Zuzu the 2 year old Maltese cross Shih Tzu. was brought in to see us as he had been vomiting for 3 days. He had also chewed up his lambs wool blanket. Zuzu had been bright and happy and still quite hungry until the third day when he didn't want to eat his dinner and was quiet.
Dr Nathalie thoroughly checked Zuzu over and that he was healthy except he was quite sore in his stomach when palpated. Zuzu was admitted to the hospital for a blood test, intravenous fluids and observation.
An in house blood test was performed called a Packed Cell Volume (PCV) and Total Protein (TP). PCV is a measure of the percentage of red blood cells currently in the pets circulation. A low percentage may indicate anaemia or blood loss. Total Protein measures the amount of proteins in plasma. A high count may indicate dehydration. Zuzu's count for PCV and TP were both high which indicated that he was slightly dehydrated. A full blood profile was sent of to the pathologist.
Zuzu was placed on intravenous fluids because he was dehydrated and because he had lost fluids from vomiting and he was not eating. The fluids help maintain electrolyte balance in his body. Overnight, Zuzu had vomited numerous times. Dr Nathalie decided to take plain radiographs of Zuzu's abdomen. There were no significant findings on these radiographs so it was discussed with the owner to do a barium study. Some materials such as cloth cannot be seen on radiographs. This is why we can wear our clothes when a radiograph is taken of us. If Zuzu had swallowed some material such as a piece of lamb's wool blanket, and it was causing a blockage, then it would not be visible on the radiograph. This is where barium is used.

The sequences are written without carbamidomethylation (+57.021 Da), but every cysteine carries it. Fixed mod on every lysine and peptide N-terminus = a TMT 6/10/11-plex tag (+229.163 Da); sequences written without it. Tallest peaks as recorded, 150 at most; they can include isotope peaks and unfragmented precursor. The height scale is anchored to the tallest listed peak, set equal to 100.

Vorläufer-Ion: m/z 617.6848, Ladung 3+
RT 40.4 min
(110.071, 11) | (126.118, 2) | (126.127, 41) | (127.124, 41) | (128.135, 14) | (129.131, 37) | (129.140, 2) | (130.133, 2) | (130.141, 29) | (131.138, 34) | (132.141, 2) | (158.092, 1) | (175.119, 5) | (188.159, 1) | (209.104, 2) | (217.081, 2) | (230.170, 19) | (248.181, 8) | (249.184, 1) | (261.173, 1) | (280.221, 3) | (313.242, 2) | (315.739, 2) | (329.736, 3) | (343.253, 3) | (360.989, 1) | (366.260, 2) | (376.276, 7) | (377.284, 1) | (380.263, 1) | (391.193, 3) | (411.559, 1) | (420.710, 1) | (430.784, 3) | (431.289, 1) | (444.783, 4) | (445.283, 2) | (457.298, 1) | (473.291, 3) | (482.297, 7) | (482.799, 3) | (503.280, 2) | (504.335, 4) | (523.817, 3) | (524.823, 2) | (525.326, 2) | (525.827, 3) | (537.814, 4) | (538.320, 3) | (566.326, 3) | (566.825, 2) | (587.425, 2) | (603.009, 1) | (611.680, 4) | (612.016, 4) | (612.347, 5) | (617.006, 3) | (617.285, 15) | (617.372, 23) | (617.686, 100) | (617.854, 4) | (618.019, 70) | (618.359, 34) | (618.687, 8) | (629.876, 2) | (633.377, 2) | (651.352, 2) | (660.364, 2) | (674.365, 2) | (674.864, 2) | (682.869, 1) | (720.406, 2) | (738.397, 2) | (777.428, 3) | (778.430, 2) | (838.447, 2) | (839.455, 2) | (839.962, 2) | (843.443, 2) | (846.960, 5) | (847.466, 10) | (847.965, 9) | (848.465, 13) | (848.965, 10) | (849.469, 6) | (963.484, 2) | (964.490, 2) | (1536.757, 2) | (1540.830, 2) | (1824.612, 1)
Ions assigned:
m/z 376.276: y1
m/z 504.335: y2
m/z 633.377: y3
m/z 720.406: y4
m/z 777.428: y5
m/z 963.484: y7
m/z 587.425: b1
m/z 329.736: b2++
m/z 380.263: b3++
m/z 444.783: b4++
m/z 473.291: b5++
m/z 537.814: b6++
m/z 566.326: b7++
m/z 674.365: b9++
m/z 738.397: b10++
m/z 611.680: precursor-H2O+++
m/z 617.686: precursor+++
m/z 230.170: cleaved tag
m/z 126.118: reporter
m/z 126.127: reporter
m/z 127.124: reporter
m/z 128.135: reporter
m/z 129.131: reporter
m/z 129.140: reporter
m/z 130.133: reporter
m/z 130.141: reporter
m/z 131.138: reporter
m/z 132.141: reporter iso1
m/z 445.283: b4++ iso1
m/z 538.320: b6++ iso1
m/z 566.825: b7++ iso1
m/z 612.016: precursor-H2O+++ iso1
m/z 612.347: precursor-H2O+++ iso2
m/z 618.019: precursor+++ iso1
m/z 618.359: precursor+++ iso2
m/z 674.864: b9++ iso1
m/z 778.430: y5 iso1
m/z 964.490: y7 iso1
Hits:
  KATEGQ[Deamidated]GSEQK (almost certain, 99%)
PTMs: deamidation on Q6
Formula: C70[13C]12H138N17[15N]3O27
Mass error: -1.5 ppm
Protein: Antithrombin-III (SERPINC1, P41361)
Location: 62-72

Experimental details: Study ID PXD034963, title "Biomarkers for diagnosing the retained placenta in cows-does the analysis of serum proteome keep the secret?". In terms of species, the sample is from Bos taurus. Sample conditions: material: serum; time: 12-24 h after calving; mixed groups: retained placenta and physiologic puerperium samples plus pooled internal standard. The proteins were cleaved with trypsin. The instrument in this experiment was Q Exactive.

Barium is a radiopaque contrast material which was syringed into Zuzu's stomach via a stomach tube through the mouth. Barium appears white when radiographed. The Barium travels from the stomach through the small intestine, then the large intestine. Radiographs are then taken at different intervals to make sure it travels all the way through the gastro intestinal tract without stopping. Radiographs were taken once the barium was initially put into the stomach, then 15 minutes later, 30 minutes, 1 hour, then 2 hours later. The barium was moving through properly.
The next morning the last radiograph was taken which showed the barium had reached the rectum. Zuzu did not have an intestinal blockage which was good news for Zuzu and his owner. Zuzu may have had a partial obstruction which had passed. Zuzu was slowly put onto a sensitivity diet, with no signs of vomiting. After spending 3 days in hospital, Zuzu was well enough to go home. Zuzu came back for a revisit with Dr Nathalie, who checked up on his progress and reported that he was doing very well.